Cuba’s Silvio Rodriguez helped lead the “Nueva Trova” musical movement with songs like “Fusil Contra Fusil.” He wrote and recorded the homage to Che in 1968, before the musician had formal training. The studio version adds layers of instrumentation that give it a distinct folk-rock feel. “Fusil Contra Fusil” (which translates to “rifle against rifle”) later appeared on the soundtrack of Steven Soderbergh’s 2008 two-part biopic, Che. Decades after the song, Rodriguez recorded “Tonada del Albedrio” to remind the world of Che before his image became commercialized, but “Fusil Contra Fusil” is the singer’s best remembered dedication.
3.) Victor Jara – Zamba del Che
The Chilean folk legend Victor Jara met Che Guevara before during a trip to Cuba. Years later, the singer-poet recorded “Zamba del Che” to eulogize Guevara on his 1969 album Pongo en tus manos abiertas. The warm tenor of Jara’s voice declared “jungles, pampas, and mountains / homeland or death, your destiny” over an intricate guitar melody. Jara, like Che, was executed in a hail of bullets when Augusto Pinochet overthrew the democratically elected socialist government of Salvador Allende in Chile. His song, like Che, withstands the test of time. When visiting Boyle Heights in April, Palestinian rapper Shadia Mansour sang the first verse of “Zamba del Che” before declaring “Victor Jara’s my man!”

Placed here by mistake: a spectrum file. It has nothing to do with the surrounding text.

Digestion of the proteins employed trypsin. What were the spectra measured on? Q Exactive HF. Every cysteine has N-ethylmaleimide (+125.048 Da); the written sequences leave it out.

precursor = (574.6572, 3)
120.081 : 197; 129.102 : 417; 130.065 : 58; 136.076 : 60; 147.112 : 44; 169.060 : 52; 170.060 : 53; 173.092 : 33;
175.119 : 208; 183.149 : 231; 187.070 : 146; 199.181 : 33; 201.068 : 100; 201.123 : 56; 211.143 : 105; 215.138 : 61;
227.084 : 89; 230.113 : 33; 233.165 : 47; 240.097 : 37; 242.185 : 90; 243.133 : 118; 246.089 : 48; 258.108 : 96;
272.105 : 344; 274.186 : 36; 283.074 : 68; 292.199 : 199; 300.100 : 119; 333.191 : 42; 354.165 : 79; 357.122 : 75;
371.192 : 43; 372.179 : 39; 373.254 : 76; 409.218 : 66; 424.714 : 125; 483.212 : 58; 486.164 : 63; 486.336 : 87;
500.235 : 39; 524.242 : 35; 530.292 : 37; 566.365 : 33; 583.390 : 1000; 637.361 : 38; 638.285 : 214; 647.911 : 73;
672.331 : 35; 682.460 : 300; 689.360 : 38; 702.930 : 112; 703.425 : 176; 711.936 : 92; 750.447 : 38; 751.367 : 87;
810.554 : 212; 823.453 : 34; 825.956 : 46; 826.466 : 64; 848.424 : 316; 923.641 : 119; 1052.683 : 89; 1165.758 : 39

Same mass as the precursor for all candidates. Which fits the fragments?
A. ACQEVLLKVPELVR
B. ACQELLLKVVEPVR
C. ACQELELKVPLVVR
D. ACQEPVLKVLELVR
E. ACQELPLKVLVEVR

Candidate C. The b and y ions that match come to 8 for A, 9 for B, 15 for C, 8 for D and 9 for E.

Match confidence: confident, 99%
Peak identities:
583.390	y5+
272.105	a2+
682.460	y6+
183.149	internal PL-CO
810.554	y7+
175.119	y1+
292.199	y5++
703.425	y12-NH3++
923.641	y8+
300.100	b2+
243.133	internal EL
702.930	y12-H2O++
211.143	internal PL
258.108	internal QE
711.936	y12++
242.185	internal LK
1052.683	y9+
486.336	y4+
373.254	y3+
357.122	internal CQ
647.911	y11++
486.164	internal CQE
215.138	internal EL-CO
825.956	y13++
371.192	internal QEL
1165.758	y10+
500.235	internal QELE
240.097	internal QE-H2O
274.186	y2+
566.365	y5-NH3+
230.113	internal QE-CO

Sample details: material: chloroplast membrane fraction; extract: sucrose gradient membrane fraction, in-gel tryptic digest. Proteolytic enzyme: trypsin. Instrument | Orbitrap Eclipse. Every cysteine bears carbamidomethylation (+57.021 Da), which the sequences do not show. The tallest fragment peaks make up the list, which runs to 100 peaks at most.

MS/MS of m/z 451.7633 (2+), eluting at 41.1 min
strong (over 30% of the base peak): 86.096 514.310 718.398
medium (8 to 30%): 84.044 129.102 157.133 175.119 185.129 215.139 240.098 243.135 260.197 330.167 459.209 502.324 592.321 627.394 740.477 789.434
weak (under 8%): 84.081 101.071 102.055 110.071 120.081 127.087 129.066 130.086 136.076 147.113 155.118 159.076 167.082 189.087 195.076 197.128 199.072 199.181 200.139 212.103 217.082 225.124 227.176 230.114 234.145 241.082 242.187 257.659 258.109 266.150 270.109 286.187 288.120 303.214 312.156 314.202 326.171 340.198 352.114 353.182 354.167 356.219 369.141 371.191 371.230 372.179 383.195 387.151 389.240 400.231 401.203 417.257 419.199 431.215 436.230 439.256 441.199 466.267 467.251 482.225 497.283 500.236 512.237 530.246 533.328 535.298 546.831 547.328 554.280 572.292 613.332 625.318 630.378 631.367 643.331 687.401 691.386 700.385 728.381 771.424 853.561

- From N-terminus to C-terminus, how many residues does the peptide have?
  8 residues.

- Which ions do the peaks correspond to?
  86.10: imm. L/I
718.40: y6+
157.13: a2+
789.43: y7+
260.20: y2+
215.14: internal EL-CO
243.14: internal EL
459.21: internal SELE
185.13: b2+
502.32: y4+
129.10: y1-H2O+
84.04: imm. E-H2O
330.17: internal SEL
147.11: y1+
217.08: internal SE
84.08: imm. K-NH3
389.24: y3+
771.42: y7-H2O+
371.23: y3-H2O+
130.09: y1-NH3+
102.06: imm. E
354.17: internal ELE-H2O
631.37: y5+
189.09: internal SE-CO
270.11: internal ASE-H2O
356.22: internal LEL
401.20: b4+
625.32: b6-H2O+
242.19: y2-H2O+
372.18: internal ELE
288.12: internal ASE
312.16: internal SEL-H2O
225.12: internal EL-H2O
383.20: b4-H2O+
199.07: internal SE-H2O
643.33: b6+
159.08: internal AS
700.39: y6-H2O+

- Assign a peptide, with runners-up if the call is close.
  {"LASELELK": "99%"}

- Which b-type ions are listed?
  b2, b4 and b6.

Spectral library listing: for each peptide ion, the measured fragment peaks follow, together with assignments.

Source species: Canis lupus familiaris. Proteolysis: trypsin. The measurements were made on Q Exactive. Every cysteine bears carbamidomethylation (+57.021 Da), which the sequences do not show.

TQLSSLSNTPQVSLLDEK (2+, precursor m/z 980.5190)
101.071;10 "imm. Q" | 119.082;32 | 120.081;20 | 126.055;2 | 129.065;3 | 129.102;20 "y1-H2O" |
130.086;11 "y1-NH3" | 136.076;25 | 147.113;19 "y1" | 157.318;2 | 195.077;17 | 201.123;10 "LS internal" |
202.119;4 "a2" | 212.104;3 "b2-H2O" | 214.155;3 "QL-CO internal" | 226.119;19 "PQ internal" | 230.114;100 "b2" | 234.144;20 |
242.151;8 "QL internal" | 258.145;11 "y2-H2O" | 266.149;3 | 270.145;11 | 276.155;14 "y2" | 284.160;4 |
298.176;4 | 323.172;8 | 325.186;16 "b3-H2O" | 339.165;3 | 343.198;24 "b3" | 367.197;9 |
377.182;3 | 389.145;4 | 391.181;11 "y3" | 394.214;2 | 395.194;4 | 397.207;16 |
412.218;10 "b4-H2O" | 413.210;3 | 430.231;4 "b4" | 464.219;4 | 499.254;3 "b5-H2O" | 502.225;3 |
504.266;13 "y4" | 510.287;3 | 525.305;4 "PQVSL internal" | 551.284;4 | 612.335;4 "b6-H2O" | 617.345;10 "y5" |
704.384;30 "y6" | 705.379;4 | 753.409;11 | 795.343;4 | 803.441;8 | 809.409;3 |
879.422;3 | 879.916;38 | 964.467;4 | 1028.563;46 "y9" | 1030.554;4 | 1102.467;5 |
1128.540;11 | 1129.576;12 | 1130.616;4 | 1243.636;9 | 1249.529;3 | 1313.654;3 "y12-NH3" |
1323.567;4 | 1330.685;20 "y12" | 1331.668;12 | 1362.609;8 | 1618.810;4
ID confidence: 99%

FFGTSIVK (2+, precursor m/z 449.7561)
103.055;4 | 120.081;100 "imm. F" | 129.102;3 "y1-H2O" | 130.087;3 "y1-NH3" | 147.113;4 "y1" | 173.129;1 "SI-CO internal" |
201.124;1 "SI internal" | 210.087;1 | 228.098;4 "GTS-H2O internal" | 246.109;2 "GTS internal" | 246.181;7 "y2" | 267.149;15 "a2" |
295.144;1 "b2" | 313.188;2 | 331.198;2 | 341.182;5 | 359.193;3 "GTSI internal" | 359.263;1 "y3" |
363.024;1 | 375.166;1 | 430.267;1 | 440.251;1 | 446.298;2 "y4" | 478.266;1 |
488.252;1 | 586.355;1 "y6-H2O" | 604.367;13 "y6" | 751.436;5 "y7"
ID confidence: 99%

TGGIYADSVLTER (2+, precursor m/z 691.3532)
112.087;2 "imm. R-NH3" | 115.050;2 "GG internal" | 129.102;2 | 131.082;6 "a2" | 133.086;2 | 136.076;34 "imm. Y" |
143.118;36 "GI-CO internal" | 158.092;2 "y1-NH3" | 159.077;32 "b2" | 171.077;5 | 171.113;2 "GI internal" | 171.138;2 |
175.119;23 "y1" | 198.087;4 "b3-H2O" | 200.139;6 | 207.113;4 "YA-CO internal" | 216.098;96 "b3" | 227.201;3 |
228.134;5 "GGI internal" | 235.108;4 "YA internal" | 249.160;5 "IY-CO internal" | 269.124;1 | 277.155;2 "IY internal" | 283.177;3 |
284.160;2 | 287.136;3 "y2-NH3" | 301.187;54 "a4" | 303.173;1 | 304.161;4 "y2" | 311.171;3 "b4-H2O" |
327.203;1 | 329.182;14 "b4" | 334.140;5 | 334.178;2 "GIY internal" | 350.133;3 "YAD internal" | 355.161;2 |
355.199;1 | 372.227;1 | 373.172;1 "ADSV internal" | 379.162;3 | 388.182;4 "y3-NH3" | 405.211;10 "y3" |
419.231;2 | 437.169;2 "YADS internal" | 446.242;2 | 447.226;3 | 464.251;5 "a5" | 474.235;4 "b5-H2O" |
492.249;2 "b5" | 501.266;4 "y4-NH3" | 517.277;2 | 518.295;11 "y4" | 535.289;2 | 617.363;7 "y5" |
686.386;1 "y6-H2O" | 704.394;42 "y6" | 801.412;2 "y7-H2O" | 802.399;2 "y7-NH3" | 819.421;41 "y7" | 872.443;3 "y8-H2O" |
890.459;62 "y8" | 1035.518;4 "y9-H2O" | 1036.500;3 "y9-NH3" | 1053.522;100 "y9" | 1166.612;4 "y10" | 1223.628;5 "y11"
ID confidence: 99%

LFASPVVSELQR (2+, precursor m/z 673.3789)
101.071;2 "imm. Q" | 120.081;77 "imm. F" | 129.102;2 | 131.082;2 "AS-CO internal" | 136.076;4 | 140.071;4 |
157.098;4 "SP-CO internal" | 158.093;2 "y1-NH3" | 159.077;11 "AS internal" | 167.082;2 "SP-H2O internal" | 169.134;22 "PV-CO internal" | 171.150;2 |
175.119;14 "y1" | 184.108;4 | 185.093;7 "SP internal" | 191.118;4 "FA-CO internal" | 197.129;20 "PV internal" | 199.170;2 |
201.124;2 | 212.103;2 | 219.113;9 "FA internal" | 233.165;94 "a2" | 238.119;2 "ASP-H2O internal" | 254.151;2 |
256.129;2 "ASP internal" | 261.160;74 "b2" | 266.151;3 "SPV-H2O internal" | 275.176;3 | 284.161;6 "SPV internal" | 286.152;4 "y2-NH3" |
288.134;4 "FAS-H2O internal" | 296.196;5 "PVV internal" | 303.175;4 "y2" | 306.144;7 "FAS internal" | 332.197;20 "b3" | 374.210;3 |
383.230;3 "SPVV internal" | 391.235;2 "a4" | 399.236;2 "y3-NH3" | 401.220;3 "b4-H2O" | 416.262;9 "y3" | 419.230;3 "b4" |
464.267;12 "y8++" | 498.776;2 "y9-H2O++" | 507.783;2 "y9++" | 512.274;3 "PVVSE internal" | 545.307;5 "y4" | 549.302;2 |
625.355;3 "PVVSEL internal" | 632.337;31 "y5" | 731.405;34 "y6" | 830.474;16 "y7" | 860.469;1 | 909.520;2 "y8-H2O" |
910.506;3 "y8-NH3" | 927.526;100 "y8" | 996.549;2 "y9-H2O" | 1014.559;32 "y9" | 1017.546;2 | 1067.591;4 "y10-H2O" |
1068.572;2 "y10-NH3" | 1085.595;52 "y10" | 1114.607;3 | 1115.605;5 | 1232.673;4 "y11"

2.) Atahualpa Yupanqui – Nada Mas
Atahualpa Yupanqui is the most revered Argentinian folk musician alongside the late Mercedes Sosa. Being a member of the Communist Party, Yupanqui faced censorship in Argentina through the 1950’s. He broke with the party later on, a move that allowed him greater exposure. But after Che’s death in Bolivia, Yupanqui penned a tribute to his fellow Argentinian in “Nada mas” where he sings, “Some people die to be born again / If anyone has any doubt / Go and ask “el Che” / Nothing else, nothing else.”
1.) Carlos Puebla – Hasta Siempre, Comandante
If the late Cuban photographer Alberto Korda’s image of Che became the most iconic, Carlos Puebla’s tribute became its most recognizable counterpart in song. Unlike many other tributes that came after, Puebla wrote the timeless tune before Che died. He felt a surge of inspiration to pen the guajira when Fidel Castro ended rumors of Che’s whereabouts by publicly reading a letter where the Argentinian revolutionary declared he left the island behind to foster rebellion elsewhere in the world. Puebla’s lyrics recount Che’s contribution to the Cuban Revolution in the most exalted terms before bidding farewell.